illustration by Samara Pearlstein
Another series barely salvaged. Fine. Whatever. We’re done with interleague. I AM DONE WITH YOU, NATIONAL LEAGUE, YOU HEAR?
Sure, the Tigers did win three of their interleague series… but those were against the Pirates, Nationals (without facing Strasburg), and Diamondbacks, all of whom are dead last in their respective divisions. They
split with dropped a serires to the Dodgers and dropped series to the Mets and Braves. The Braves are leading the NL East, with the Mets right behind them. The Dodgers are in third place in the West. So the Tigers played two pretty good NL teams, three wretched NL teams, and one mediocre NL team. They were generally smacked around by the good teams, they beat up on the bad teams, and they split with lost two of three to the mediocre team.
I guess it’s nice that… they did exactly what anyone on the planet could have predicted they would do? It’s just kind of disappointing. It was like settling for the baseline of performance mediocrity, when the Tigers should have been aiming higher. AIM FOR INTERLEAGUE DOMINANCE AT ALL TIMES. They will exit interleague play with a 11-7 record, so it could be worse, but it could have been a lot better. We should have hammered the DH-free snot out of them. AT ALL TIMES.
And now as a result of this last series, we are in a war with Gary Cederstrom. Jim Joyce blows a perfect game for Armando Galarraga and we give him hugs, Gary Cederstrom umpires a series against the Braves and we send him hate-rays with our mind. I don’t really understand how that works, but it is official, Jim Leyland has spoken:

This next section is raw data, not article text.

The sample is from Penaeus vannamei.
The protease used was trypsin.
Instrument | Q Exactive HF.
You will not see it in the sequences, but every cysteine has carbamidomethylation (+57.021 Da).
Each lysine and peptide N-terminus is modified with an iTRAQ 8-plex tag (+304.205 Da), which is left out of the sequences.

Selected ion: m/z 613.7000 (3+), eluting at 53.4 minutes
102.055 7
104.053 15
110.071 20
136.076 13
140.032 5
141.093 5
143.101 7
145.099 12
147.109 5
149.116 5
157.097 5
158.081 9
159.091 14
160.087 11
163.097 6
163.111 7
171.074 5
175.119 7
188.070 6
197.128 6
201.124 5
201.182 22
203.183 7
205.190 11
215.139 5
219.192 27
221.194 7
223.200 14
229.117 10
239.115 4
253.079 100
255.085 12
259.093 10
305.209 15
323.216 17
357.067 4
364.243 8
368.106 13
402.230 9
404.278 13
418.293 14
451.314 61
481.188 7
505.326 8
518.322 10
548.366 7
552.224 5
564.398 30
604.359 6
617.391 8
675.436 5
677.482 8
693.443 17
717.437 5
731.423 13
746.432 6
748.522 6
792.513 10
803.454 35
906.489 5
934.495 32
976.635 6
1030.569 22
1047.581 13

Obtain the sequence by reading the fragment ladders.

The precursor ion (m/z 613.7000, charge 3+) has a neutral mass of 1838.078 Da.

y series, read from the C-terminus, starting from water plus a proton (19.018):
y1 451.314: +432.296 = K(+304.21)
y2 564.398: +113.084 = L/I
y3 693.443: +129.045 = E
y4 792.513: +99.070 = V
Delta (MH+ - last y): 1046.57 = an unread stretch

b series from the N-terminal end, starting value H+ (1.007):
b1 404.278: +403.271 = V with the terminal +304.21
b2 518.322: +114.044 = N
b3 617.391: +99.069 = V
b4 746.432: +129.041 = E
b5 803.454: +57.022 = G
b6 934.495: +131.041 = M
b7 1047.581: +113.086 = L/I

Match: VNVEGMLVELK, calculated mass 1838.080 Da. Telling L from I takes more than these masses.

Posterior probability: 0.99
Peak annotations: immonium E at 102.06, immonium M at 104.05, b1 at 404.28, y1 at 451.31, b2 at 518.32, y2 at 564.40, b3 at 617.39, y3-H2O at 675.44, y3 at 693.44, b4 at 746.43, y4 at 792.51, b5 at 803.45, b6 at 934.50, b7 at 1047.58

Tigers manager Jim Leyland heard the answer from home-plate umpire Gary Cederstrom on the third strike he called on Johnny Damon to turn a potential game-tying walk into a game-ending strikeout Saturday. It didn’t make Leyland feel any better about it.
“I called him after the game,” Leyland said. “I just said, ‘I hope you take a look at the pitch.’ He said, ‘Well, I kicked it.’ I knew that right away, but it was brutal on TV.'”
Cederstrom told reporters after the game Saturday that he watched the replay and “it didn’t look good.”
“He’s right,” Leyland said. “It wasn’t good.”
“That’s just not acceptable in those situations,” Leyland said. “It’s just not acceptable. That’s just the way it is.”
Then today, Sunday, Leyland was ejected after running out to argue when Verlander was thrown out at first on the back end of a maybe-double-play. The umpire there was Fieldin Culbreth, and initially Leyland was beefing at him, but Cederstrom was still the crew chief and when he came over from third base, Leyland abandoned Culbreth and got into it with him. So clearly it is war.
When you compare all this to Leyland’s reactions after the whole Joyce/Armando incident (“It’s a crying shame. After looking at the play, and Jim’s a class guy, this is gonna sound crazy, but after looking at the play, he’s gonna look at the play, and nobody’s gonna feel worse than he does”), it is a little curious. I won’t pretend to fully understand the ways of war, though.
PS: It is estimated that Justin Verlander has thrown 2.7 million pitches on the season thus far.
PPS: Hey, happy Pride Month to those of you who’ve been celebrating!